Steve Barry, Sussex Police Assistant Chief Constable, said it took ‘hours rather than days’ to request extra measures, but added: ‘Coordinating that, deploying that, getting it set up at Gatwick has taken some time, but we’ve learnt from that.’ Coordination is the key word here: a failure to anticipate the problem left those in charge in the police and at Gatwick acting on the fly – and however well they did, a plan and a drill would’ve made for a better outcome.
Secretary of State for Transport, Chris Grayling has come under fire: with less than 100 days left before the UK is scheduled to leave the EU, his lack of action this year – despite being told of the threat posed by drones – feeds into the narrative of a government in chaos. According to PoliticsHome, further legislation on drone use was due for publication in the spring, but delayed when civil servants moved to work on Brexit instead.
The insurance industry is also measuring their response: airlines say they are not obliged to pay out as the situation was outside their control. The Civil Aviation Authority considers this event to be an ‘extraordinary circumstance’ and ‘in such circumstances airlines are not obliged to pay financial compensation to passengers affected by the disruption.’
Travel insurers will have to make a choice between payouts or reputation. But they might argue that the Government itself should step up and compensate passengers, as their lack of action has been a contributory factor. The canny insurer (or airline) might make payouts to passengers, reaping the good PR while they reclaim the money off the government, but we wouldn’t hold our breath for this as an outcome.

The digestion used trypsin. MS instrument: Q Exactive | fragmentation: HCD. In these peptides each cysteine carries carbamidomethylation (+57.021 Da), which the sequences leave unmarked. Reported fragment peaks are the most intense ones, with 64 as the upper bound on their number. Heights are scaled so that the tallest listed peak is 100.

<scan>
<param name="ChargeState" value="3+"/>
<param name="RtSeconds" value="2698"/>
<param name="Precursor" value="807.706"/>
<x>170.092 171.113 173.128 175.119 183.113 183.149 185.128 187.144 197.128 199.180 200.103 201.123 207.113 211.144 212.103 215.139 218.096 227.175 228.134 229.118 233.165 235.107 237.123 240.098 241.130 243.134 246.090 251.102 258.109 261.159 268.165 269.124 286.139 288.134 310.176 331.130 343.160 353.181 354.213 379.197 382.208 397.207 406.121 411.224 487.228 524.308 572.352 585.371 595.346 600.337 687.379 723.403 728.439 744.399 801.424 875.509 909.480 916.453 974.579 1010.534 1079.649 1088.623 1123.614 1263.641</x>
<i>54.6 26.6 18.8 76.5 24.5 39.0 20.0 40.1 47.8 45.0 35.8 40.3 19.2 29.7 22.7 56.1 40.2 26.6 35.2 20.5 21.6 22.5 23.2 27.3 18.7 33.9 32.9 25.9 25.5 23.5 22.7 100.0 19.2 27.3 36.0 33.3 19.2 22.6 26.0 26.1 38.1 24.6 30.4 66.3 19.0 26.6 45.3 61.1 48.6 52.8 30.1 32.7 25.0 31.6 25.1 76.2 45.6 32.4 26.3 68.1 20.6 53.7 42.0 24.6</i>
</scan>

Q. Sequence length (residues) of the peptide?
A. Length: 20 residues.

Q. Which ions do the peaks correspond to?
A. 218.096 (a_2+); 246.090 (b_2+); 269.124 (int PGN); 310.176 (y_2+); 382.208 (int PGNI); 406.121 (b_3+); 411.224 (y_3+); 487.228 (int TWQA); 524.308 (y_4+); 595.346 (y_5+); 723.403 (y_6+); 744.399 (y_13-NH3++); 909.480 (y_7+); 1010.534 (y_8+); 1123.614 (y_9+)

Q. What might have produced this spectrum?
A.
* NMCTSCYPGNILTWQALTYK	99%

Clearly the drone rules need to be beefed up. Listen to the pilots – the PPU are arguing for the owning of drones to be a regulated, licensed and registered practice. The PPU call the increase in incidents ‘exponential’ and a major incident like this is only going to make the problem worse, whether through idiot copy cats or deliberate and coordinated terrorist acts.
Simon Moores, mentioned earlier, also advocates that airports spend some of their huge security budgets on ‘drone rifles’ which, ‘pointed in the direction of an intruding drone threat simply disable it, causing it to land on its autopilot. End of story.’ If one of these had been in place following the last drone incident at Gatwick, it really would’ve been the end of this story.
As for the hero of the hour – we can’t decide if it’s more like Wall-E or Johnny 5. Whichever, maybe the time is right for it to take up a permanent position at the end of all of Britain’s runways.
Christmas bonus: how to deal with difficult family at Christmas?
We also interview people for a living, and professional detachment goes with the territory. But it’s more difficult when it’s a member of your own family saying something you don’t agree with – and saying it in the worst way at the worst time. So next time someone says something like: ‘This country needs a Donald Trump,’ here’s your cut out and keep (or slip into a cracker) guide to diffusing the situation.
1. Check your status: there’s a pecking order, and if you’re low on it, you’re going to be riled. The conflict you are feeling comes from someone who has more power saying something you disagree with. Think about it: toddlers say stupid stuff all the time, but when they do it, it’s cute. We want our leaders to know better.
2. Questions are your friend. Don’t say, ‘You’re wrong.’ Do say: ‘Why do you think that?’
3. One of the most powerful ways to calm down a conflict is to get people to see things from another perspective. ‘What would it take to change your mind?’ is a question that leaves only two options – be reasonable or thump the table and say ‘nothing!’ If the latter, save your breath, help yourself to more gravy and emerge as the better person by volunteering to wash up.
This article appears on Nadine Dereza’s website as well as PS Programmes.